Mapping Southeast Asia’s literary landscape with Penguin SEA

In an exclusive interview Globe sat down with Nora Abu-Bakar, publisher at Penguin Random House Southeast Asia, to discuss bringing regional authors to the international stage and how social media is driving a love for reading

Written By:
February 3, 2023
Mapping Southeast Asia’s literary landscape with Penguin SEA
A visitor checks through a shelf for books at the newly built Singapore's National Library on 20 September 2005. Photo: Roslan Rahman/AFP

“Southeast Asia has always been mystical,” said Nora Abu-Bakar. “There’s always been a [sense of] mystery about the region and I think we are here to unravel Southeast Asia to the world through our books.”

As publisher at the Southeast Asia arm of Penguin Random House, the world’s largest trade publisher, Abu-Bakar is steeped in the region’s modern literary tradition. A love for reading motivated her to choose a career in publishing and she has been part of Penguin Southeast Asia (SEA) since the regional office opened in 2018.

The region is a fertile ground for both writers and readers, with a 2022 report backed by UNESCO Asia and Pacific Bureau for Education calculating literacy rates at about 97%. It is, according Abu-Bakar, a “fast-growing literary market where the community is very active and very keen on literature in general and reading.”

Nora Abu-Bakar, publisher at Penguin SEA. Photo: supplied

But it is also a region of disparate cultures, communities and histories, where language barriers can hold back access to a wider English-speaking international market. As Penguin SEA starts its fifth year, Abu-Bakar speaks to Southeast Asia Globe about the region’s hunger for romance, the nostalgia for translated classics and why now is a critical time to share Southeast Asian voices with the rest of the world.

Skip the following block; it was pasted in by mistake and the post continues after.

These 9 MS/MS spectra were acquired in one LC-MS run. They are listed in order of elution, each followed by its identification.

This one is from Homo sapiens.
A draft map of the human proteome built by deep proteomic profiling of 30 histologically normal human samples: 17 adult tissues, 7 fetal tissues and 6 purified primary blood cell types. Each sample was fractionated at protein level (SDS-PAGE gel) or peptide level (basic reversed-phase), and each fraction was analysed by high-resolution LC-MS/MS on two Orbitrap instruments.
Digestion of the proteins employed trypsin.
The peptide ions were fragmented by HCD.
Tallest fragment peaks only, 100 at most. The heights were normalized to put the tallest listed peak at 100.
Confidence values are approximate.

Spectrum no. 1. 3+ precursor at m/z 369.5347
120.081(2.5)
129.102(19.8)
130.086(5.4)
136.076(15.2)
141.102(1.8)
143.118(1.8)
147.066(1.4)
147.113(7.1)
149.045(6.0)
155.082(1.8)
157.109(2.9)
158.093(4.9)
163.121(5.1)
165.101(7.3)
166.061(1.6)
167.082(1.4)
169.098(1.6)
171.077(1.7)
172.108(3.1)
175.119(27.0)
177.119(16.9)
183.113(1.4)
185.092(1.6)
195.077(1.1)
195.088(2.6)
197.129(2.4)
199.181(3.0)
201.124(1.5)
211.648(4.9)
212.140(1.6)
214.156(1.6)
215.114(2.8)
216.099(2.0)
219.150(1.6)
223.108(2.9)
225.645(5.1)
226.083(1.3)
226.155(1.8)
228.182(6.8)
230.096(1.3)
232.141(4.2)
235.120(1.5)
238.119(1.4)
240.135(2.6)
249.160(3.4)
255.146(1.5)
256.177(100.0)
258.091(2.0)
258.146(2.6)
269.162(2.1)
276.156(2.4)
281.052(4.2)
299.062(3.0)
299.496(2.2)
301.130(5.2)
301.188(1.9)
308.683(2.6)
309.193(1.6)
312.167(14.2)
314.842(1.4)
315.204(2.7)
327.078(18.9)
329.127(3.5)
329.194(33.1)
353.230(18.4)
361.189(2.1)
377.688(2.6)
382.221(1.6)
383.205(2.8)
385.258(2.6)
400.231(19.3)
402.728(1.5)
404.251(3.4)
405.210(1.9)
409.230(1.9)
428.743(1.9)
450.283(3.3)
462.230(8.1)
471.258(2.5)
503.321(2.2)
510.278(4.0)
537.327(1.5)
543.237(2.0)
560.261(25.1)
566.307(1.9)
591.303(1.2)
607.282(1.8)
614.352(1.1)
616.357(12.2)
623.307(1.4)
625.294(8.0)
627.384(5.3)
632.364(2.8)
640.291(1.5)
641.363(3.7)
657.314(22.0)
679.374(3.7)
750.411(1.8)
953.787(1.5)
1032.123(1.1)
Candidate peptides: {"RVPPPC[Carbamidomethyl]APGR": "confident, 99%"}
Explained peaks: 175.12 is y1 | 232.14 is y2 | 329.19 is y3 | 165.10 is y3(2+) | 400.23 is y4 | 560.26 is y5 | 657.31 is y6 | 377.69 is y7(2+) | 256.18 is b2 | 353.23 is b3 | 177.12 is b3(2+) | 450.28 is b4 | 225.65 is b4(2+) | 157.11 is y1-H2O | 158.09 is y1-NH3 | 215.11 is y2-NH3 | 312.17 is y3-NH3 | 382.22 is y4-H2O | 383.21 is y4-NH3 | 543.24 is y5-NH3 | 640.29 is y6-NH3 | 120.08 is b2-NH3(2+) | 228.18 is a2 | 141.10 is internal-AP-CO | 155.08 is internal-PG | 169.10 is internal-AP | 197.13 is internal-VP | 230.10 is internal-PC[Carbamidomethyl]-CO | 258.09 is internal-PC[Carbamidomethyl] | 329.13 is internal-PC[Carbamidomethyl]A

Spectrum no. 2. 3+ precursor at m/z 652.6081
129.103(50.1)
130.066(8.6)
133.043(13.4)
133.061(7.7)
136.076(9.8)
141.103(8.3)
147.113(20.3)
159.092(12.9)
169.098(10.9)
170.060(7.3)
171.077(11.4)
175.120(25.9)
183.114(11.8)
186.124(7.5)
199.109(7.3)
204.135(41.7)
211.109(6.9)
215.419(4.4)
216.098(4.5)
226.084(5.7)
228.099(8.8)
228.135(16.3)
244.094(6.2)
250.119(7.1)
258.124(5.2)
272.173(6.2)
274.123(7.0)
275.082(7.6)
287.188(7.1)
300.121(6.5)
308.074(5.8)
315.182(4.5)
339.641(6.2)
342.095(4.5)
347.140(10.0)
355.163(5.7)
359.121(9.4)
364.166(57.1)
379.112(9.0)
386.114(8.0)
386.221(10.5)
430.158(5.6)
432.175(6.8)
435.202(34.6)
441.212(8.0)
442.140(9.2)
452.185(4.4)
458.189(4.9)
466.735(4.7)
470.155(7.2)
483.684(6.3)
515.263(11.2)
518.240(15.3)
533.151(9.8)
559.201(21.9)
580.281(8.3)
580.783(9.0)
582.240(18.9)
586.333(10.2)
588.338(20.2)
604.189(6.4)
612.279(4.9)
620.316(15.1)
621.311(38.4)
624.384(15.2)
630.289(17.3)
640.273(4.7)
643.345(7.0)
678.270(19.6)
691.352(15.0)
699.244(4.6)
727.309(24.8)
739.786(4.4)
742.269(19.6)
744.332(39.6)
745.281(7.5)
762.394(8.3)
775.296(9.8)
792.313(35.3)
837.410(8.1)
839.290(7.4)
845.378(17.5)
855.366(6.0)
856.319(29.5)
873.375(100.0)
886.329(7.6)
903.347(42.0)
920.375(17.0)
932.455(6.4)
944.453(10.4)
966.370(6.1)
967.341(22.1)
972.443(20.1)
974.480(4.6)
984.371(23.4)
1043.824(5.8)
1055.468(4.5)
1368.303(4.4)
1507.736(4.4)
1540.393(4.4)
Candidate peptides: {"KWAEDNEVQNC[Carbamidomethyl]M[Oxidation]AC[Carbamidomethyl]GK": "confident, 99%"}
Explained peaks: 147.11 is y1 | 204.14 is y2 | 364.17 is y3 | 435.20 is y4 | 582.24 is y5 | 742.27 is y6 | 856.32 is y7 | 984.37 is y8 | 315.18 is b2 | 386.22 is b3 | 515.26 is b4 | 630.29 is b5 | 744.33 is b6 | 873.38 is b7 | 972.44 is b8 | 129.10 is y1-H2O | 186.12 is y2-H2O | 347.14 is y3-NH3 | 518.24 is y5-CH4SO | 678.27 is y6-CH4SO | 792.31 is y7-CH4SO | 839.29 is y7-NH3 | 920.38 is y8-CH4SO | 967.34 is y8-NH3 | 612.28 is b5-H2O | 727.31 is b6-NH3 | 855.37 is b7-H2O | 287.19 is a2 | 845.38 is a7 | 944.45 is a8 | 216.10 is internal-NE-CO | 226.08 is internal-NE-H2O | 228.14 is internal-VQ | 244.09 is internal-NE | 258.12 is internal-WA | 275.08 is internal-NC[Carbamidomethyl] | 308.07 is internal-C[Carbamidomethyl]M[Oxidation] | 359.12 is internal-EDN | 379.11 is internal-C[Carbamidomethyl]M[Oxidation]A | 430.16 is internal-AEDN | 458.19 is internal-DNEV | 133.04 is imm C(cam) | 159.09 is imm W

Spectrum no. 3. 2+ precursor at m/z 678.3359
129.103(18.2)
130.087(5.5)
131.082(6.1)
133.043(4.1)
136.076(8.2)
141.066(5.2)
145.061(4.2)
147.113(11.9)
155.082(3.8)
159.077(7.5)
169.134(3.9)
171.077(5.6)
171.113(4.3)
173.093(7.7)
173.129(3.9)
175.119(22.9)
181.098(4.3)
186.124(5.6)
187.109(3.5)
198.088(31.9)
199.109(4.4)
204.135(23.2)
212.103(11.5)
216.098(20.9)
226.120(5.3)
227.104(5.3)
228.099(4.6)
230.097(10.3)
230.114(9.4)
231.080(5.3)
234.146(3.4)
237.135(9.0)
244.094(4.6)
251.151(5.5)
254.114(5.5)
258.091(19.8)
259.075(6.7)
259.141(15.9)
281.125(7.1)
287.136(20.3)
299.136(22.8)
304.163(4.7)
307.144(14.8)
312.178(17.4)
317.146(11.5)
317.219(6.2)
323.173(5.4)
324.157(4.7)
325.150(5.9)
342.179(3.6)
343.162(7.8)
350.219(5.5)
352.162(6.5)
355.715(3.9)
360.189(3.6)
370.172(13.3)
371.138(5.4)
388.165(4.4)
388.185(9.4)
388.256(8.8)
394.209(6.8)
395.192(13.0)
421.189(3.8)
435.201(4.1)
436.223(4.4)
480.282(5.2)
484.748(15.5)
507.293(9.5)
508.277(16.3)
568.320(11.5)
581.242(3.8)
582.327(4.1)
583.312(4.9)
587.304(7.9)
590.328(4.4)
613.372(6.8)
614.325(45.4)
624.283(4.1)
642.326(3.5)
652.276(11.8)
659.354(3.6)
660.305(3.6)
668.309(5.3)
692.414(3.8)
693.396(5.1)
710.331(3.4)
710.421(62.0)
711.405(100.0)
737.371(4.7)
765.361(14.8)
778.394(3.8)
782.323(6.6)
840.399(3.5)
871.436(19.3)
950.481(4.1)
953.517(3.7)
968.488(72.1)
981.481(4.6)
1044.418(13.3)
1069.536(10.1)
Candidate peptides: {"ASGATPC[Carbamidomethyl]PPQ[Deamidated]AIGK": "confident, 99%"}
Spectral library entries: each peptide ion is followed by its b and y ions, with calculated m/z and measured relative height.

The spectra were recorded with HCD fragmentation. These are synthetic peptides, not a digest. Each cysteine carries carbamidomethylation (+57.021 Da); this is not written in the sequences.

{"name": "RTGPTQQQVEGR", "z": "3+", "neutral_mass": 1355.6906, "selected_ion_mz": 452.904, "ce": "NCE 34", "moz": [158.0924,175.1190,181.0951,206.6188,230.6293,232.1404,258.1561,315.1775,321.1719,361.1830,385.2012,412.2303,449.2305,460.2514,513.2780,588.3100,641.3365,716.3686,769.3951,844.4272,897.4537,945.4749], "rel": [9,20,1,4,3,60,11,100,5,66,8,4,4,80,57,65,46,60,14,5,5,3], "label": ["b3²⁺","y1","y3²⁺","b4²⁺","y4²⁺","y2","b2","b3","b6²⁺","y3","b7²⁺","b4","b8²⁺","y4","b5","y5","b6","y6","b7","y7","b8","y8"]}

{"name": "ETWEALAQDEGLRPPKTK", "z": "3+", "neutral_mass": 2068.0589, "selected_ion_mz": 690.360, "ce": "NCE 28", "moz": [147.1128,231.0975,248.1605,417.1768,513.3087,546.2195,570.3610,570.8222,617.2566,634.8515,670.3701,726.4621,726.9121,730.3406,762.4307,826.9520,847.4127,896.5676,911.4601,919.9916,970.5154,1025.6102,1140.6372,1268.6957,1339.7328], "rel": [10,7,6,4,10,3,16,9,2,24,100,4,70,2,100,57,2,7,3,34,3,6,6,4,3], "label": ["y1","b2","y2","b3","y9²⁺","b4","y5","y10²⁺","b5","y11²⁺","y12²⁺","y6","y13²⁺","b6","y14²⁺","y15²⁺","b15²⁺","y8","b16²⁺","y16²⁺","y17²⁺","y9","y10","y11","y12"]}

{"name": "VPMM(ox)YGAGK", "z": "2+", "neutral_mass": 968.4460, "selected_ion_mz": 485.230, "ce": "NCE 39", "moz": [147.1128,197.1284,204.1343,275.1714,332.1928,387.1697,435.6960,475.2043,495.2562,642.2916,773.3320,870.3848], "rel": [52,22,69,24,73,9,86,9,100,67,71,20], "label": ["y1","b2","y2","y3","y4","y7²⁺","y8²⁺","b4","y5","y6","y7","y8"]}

What are the biggest changes that you’ve seen in the Southeast Asia publishing landscape recently?
We do see an increased interest in Young adult fiction (YA) and romance and fantasy mainly because of the popularity of Instagram and Booktok, [the TikTok bibliophile community]. These are two very big platforms now. And the demographic of the users on those two platforms lend themselves to the YA kind of titles. Even if we go to the bookstores, many of the bookstores have shelves dedicated to BookTok recommendations.

Our translations as well have received a lot of interest. More people are reading in the English language now. And they’re interested to read more books from the regions that were originally not published [in English]. As well as classics from the region.

How does the Southeast Asian publishing landscape and its authors compare with other international publishing landscapes? Is there anything that sets it apart?
The region has, according to ASEAN, 10 countries. So you can imagine we have 10 different histories. And hundreds of cultures and hundreds of languages. And if you break it down further into the smaller groups now, many more subcultures.So that makes the literary landscape really rich.

Are there any Southeast Asian countries that have particularly stood out in terms of recent growth?
Philippines and Indonesia. These countries have a very fast-growing literary market where the community is very active and very keen on literature in general and reading. Social media has also helped different countries, including the Philippines and Indonesia, form many reading communities. When communities connect, when people connect within a community and between communities, I think it’s a whole ecosystem where you have the readers and the bookstores. I think you can see a growth there.

Why is it important for publishers to highlight current social issues from the region to a wider international audience?